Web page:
Video Retrospective: Mauricio ‘Shogun’ Rua’s 16 Most Essential Fights

Over the last ten years, we’ve watched Mauricio “Shogun” Rua go from young phenom to living legend. Though injuries and and controversial judging have occasionally slowed his momentum during the second half of his career, Shogun enters next weekend’s UFC on FOX 4 matchup with Brandon Vera as a standard-bearer for his generation of fighters, and is still considered among the elite of the light-heavyweight division.

In honor of Rua’s continuing legacy, we’ve picked out the 16 videos that best summarize his journey as a fighter — from the past to the present, from his most unforgettable triumphs to his most crushing defeats. Enjoy, and pay your respects in the comments section.

Mauricio Rua vs. Rodrigo Malheiros de Andrade. Shot in 1998 when Rua was just 16 years old, this footage shows the future PRIDE/UFC star competing in a Muay Thai smoker in somebody’s house in Curitiba, Brazil. Though Shogun shows flashes of his trademark aggression, his technique hasn’t quite blossomed yet, and he winds up getting head-kick KO’d at the video’s 7:15 mark.

Mauricio Rua vs. Rafael Freitas, Meca World Vale Tudo 7, 11/8/02. Rua was 20 years old when he made his official MMA debut against Rafael “Capoeira” Freitas, who was tenacious in his attempts to put Shogun on his back. But Freitas couldn’t keep him there, and the standup exchanges were lopsided in Rua’s favor. After a few minutes of abusing his opponent with knees, punches, and stomps, Shogun finally puts Freitas out cold with a head-kick.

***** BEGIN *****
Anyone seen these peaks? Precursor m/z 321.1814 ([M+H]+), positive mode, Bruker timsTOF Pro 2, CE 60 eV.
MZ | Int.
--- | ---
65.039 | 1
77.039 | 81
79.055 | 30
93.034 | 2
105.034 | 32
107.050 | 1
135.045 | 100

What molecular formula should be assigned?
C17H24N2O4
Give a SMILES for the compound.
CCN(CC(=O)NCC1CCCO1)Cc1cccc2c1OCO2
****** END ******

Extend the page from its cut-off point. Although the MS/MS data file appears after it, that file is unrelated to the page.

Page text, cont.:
“We Pull No Punches” Caption Contest: And the Winners Are…

(Hey, at least they’re actually doing something on this season of Whale Wars.) 

A congratulations is in order to those of you who managed to submit an entry for our “Pull No Punches” caption contest; all 134 of you. If this contest showed us anything, it’s that when it comes to comedy, or at least an attempt at it, you Taters are some like-minded SOB’s. There were at least 95 horsemeat jokes (including one likely hipster who thought ironically pointing out this fact would somehow win him a shirt), 20 some odd Anthony Johnson or B.J. Penn jokes (which are always solid), and a handful of Over the Top references (which were actually pretty awesome). Since we enjoyed scanning through your entries as much as the UFC enjoys scanning through our articles to keep us in check, we must first recognize some of the captions that just fell short of T-shirt glory.

franco3445: The Nevada State Athletic Commission came to the conclusion that the only way Overeem could compete with the T/E ratio of 14 men was to go against someone the size of 14 men.

skeletor: There is no fucking way that Anthony Johnson is making weight this time.

P2: They smiled when they realized, if you use your left hand, it totally does feel like someone else is arm wrestling.

Deadpanda: Not to be outdone by the Japanese New Year’s Freak Show, US promoters put together a 4th of July event between Alistair Overeem & Joseph Son’s inflamed right testicle.